How to Get Health Care Coverage if You Lost Your Job Due to the Coronavirus
If your job — and benefits — are victims of the coronavirus, among your many concerns may be your sudden lack of health insurance.
If you’re like 49% of Americans, you get your health care coverage through your employer, according to a Kaiser Family Foundation study. But the economic effects of the coronavirus will claim an estimated 3 million jobs by this summer, according to the Economic Policy Institute.
If you lost your job recently — or think you may soon — the need to find medical coverage could be urgent.
Before we dig into options, first: A loss of coverage should not affect your decision to get tested for the coronavirus if you suspect you are infected.
Congress passed the Families First Coronavirus Response Act on March 18, which promises free coronavirus diagnostic testing, regardless of whether you have insurance.
The Act does not, however, address coverage of COVID-19 treatment costs if you are uninsured. And COVID-19 is only one concern — how do you pay for the rest of your immediate health care needs?
Here’s how to get health-care coverage if you lost your job and your medical insurance benefits.
How to Find Health-Care Coverage if You Lose Your Job
If your job and medical benefits are in danger due to the fallout from the coronavirus, here are options for health-care coverage.
This option depends entirely on your employer’s severance package. That could include an extension of health care coverage for a period of time.
And if you haven’t signed anything yet, read through the exit package to see if you have the option for additional coverage — and consider negotiating for an extension of health benefits if it isn’t.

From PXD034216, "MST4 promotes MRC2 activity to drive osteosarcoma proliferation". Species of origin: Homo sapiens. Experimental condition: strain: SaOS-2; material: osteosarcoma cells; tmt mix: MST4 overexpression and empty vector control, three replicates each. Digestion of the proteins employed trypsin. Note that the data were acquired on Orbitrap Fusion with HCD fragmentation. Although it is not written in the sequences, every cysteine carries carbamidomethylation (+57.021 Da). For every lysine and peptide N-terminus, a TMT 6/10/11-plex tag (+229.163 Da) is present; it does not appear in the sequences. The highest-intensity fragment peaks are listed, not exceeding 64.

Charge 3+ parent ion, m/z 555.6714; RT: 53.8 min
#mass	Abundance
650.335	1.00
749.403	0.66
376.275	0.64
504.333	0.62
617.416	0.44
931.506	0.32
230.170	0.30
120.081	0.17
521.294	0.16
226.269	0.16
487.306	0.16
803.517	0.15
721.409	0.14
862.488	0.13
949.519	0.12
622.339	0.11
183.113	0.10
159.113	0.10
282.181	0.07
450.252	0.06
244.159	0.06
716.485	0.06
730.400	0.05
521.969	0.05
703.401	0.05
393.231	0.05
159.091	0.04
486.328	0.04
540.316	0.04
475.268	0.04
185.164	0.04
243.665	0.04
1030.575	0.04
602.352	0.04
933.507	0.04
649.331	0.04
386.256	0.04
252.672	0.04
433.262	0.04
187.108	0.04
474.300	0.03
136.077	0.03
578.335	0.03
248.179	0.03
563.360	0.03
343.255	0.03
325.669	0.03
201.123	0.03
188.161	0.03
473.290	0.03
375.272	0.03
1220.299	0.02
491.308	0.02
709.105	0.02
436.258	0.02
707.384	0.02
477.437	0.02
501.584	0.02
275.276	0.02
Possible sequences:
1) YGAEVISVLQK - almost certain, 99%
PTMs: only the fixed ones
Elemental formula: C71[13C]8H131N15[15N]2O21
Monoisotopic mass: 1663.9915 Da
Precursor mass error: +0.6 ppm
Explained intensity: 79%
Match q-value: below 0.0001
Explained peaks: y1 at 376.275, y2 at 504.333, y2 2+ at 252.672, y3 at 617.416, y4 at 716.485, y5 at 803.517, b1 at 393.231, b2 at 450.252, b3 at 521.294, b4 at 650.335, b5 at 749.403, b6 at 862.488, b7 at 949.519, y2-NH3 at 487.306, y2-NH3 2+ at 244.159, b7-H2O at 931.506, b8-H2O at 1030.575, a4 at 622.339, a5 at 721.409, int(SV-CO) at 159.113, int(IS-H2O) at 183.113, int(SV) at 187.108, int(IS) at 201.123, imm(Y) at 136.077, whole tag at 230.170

If you’re on a high-deductible plan, here are some ways to cover costs if you can’t afford your deductible.
These extensions typically are short-term solutions, so unless you have another job with benefits lined up quickly, you’ll need to look for options beyond your previous employer.
If you know anything about health insurance after leaving a job, you’ve probably heard of COBRA.
And you’ve probably heard it’s pricy.
COBRA — or the Consolidated Omnibus Budget Reconciliation Act — is designed to provide exiting employees the option to continue the coverage they have through their employer’s group health plan. Employers with 20 or more employees are typically required to offer this option.
If you are eligible for COBRA, you have up to 60 days to decide if you want to continue your coverage — even if you initially decline, you still have the option to sign up for it within that period.
If you work for an employer with less than 20 employers, ask your state insurance commissioner’s office if your state requires continued coverage through a plan known as mini-COBRA.
The continuation coverage is available for up to 18 months — your spouse and dependents can stay covered for three years, depending on the circumstance.
But here’s where it gets expensive: The part of the premium that your employer used to cover is now your responsibility.
So if you spent $400 every month to participate in the group plan, but your employer covered 60%, you’ll now owe $1,000 every month — plus up to 2% more for administrative costs.
It’s probably not the additional expense you need after losing your job, but if you liked your old insurance, it could be worth the cost.
Health Insurance Marketplace
The open enrollment period for 2020 has ended, but if you’ve just left your job and lost your employer-based health insurance, you qualify for a Special Enrollment Period that typically lasts 60 days.